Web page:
With recent cases in Rhode Island and Washington state, coronavirus disease (COVID-19) will eventually reach us.
“It’s not a matter of if this comes to Cape Cod, it’s a matter of when,” said Sean O’Brien, Barnstable County Dept. of Health and Environment director. “People have to prepare themselves.”
Eastham health and environment director Jane Crowley said the risk is “very low,” but the situation is rapidly evolving.
Wellfleet Elementary School Nurse Claudia Cope pointed out that the school just dealt with a flu outbreak starting in November and lasting through February. Up to 20 percent of students were absent at times.
O’Brien believes the Cape has the resources to deal with an outbreak. “Could we run into some concerns?” he asked. “Absolutely.” He named the number of hospital beds as one concern.
There will likely also be shortages in medical supplies. “We’ve got to hope our pharmacies, our doctor’s offices, will still be able to get these things,” he said. “This is also a part of being prepared and having some supplies in your house.”
One thing you don’t need is an N95 mask. These are used by first responders because they can block small particles, like the virus that causes COVID-19, from entering the respiratory system. Because others are buying them up, there is currently a shortage of these masks worldwide.
Cope said that she has been asking herself whether she has enough supplies stocked in the health office. Most ingredients for everyday drugs like acetaminophen are manufactured in China, so global supply may be affected.
Spread and Prevention
In rural areas like the Outer Cape, viruses spread the same way as in urban areas: through droplets suspended in the air or on surfaces.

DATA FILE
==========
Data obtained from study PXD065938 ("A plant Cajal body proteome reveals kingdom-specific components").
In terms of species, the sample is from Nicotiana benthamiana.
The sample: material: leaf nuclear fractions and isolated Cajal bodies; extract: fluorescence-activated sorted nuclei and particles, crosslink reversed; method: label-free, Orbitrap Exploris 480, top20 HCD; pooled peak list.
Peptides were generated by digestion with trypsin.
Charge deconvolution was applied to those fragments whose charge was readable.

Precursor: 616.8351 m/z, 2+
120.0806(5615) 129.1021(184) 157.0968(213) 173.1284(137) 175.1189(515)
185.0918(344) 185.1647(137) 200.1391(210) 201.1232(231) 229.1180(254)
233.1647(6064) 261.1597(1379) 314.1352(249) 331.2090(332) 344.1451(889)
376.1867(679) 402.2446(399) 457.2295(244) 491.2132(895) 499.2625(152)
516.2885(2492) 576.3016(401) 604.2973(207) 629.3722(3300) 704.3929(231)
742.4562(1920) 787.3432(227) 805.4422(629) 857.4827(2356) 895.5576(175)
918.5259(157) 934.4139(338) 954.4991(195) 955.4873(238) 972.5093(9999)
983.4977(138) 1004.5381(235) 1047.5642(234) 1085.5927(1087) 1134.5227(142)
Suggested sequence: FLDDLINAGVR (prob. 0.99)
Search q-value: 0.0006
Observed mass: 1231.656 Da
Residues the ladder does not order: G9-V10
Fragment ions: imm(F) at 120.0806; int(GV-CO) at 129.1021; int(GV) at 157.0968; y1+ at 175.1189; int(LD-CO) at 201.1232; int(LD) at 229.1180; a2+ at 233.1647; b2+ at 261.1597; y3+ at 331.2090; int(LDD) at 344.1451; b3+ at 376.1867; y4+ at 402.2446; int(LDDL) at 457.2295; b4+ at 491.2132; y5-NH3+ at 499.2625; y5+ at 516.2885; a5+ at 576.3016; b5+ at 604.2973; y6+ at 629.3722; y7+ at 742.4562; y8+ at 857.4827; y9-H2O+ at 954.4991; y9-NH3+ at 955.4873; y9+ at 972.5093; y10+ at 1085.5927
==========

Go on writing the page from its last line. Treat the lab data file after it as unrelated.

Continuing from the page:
From what is known thus far about COVID-19, it is transmitted like other respiratory infections, like the flu, which spread easily. Although here the virus may not spread as quickly as it would in urban areas, where many people share space.
A group of Nauset High students recently visited Italy, where COVID-19 is currently spreading. But the students do not qualify for testing. “Because of a limited capacity for testing, the only individuals being tested right now are symptomatic,” Crowley said. As of Tuesday, Italy is not among the list of countries subject to quarantine.
According to the CDC, symptoms of the virus appear 2 to 14 days after exposure and include fever, cough, and shortness of breath.
The best way to prevent the spread of coronavirus disease is to take the same preventive measures as for the flu: frequent hand washing, disinfecting surfaces, avoiding touching your nose, mouth, and eyes, coughing and sneezing into your elbow, and staying at home if you’re feeling sick. Stock up on food and medicine so that if you do get sick you can stay home until you are better.
Working Against Fear
Human rights activists have pointed out that people who do not have health insurance, or are afraid to see the doctor, may not get the care they need if they show symptoms. Mark Gabriele, an organizer with the Cape Cod Coalition for Safe Communities, said, “There’s a heightened fear. People will not show up for an appointment if they’re afraid they’ll get deported.”
Coronaviruses circulate each year, but few get as much media attention as the current one. At the same time, the CDC currently calculates that 18,000 to 46,000 people died this year from the not-nearly-as-famous flu.
That’s why school nurses like Cope are balancing awareness while guarding against fear. “We’re watching what’s happening, because it’s evolving,” Cope said. “On the other hand, there is a lot of misinformation and panic.”
Cope pointed out that the interest in the virus has eclipsed other important world happenings. “We’re not talking about the 100,000 people freezing to death in Syria,” she said.